Recently however, European development strategists have been contributing a new perspective: development should be about increasing equality. This is perhaps reflected in practice by the fact that per capita, Europeans contribute $167 to foreign aid per year, while neo-liberal countries such as the U.S., Japan, Australia, and Canada contributed a mere $64 per capita (Lopez 2009). With Norway as the chair of the JAM, these values of increased social programs have clashed with the neo-liberal consensus on economic growth policy (more on this later). For now, however, it seems as though institutions with neo-liberal backgrounds have been following the lead of the JAM. For example, rather than formulating top-down structural adjustment strategies, the JAM helps to facilitate meetings between aid organizations an Community Social Organizations (CSOs) in order to determine the priorities of the base. Currently, the JAM is in the process of collating a Poverty Reduction Strategy Papers (PRSPs) although interim versions have already been published as guiding documents (Arenas-García 2010).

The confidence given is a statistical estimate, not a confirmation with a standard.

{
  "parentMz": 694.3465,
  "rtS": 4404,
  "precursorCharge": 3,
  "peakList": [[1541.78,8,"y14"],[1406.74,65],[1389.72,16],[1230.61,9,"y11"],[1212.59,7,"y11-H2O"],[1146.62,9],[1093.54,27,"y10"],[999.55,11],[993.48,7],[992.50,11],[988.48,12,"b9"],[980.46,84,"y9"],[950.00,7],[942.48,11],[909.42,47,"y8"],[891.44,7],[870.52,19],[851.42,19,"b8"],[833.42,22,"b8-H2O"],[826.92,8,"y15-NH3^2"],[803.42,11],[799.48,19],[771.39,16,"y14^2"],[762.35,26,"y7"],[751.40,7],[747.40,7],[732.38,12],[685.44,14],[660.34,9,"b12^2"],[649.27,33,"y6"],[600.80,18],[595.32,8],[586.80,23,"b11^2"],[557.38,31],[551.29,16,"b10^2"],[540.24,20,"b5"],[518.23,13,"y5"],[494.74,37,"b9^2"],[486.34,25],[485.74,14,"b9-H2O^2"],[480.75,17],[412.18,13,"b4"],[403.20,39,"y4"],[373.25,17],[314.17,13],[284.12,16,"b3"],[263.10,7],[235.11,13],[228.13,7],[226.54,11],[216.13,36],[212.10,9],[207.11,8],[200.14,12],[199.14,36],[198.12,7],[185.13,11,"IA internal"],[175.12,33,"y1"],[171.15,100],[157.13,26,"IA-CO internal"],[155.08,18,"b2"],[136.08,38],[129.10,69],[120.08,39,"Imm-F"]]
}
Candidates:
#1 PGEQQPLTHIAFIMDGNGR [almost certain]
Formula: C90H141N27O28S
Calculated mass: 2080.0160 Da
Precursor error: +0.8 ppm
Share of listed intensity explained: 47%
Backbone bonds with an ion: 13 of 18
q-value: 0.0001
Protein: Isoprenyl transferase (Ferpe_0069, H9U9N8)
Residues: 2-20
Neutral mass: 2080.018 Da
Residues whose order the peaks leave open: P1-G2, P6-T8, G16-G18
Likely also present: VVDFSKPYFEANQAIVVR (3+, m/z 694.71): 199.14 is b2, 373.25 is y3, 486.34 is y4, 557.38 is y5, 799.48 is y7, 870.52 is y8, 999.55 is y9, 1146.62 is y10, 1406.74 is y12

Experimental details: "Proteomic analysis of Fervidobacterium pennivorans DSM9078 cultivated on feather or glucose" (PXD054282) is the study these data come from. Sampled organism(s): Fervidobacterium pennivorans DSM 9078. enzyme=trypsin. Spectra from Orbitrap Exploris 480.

But despite an attempt to solicit new opinions, García notes that, “the priorities proposed in the iPRSP bear a high resemblance with the World Bank’s own strategy for Sudan.” Further explaining that many of the proposals collected for the interim PRSP were solicited in the form of a loan application. A methodology that shifts input for the PRSP towards traditional neo-liberal policy would necessarily undermine the participatory nature of the current aid strategies. Ideally, aid recipients would be able to clearly communicate their needs to development administrators such as the World Bank.